hidden port / the kings tons
A. Hidden Port
B. The Kings Tun
Over the years, Claremont 56 has played host to some memorable collaborative projects, most notably Bison, an unlikely super-group whose members included Holgar Czukay, Ursula Kloss, Liquid Liquid's Sal Principato, Ben Smith and label boss Paul 'Mudd' Murphy. Now Murphy is at the helm of another collaborative outfit, Hillside, whose seductive debut single contains two deliciously pie eyed instrumental workouts.
Hillside is very much a family affair, with Murphy joining forces with two old friends: bassist/guitarist Alex Searle and percussionist Patrick Dawes. The trio has a collaborative history that stretches right back to Murphy's time in Akwaaba in the mid nineties. For their debut outing, Hillside has also welcomed a very special guest musician: award-winning jazz violinist and long-time Bert Jasch collaborator Mike Piggott.
As opening gambits go, "Hidden Port" is an emphatic statement of intent. The audio equivalent of sailing slowly around a cluster of sun-baked islands in search of shelter from an approaching storm, the track sees Searle wrap bluesy, Peter Green style guitar passages around a shuffling, Latin-tinged groove rich in Dawes' distinctive percussion patterns and Murphy's languid electric piano and synthesizer lines. As the track progresses, Piggott steps up to make his mark, with his undulating electric violin lines complimenting Hillside's impeccable instrumentation while adding extra emotional weight to proceedings. It's a stunning beginning to the Hillside story.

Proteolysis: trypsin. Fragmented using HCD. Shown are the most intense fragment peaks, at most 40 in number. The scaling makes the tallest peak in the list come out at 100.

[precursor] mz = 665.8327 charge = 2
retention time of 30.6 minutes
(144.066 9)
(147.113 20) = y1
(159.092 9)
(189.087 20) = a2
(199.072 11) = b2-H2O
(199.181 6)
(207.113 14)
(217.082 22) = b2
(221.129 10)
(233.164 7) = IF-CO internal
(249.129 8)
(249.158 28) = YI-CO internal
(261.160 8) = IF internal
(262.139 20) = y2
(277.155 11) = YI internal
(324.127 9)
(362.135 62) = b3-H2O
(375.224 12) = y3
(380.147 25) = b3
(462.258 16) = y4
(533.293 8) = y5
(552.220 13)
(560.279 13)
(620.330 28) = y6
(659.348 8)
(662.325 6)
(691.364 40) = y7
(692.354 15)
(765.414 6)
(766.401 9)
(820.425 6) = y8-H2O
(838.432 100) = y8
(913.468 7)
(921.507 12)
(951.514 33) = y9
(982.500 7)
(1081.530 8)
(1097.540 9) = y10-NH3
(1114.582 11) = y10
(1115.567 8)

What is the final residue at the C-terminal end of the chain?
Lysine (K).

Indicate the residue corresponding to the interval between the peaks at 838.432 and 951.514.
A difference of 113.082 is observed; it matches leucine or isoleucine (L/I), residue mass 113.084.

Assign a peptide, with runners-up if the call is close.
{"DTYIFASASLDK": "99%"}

Piggott also makes a big impression on accompanying cut "The King's Tun", delivering fluid and energy-packed solos that weave in and out of a bright and breezy instrumental track rich in jangling acoustic guitars, subtly spacey electronics, fireside-warm bass and more sparse-but-intricate percussion courtesy of the effervescent Dawes. Searle's eyes-closed, rock style guitar solos cap another memorable excursion from Claremont 56's latest in-house band.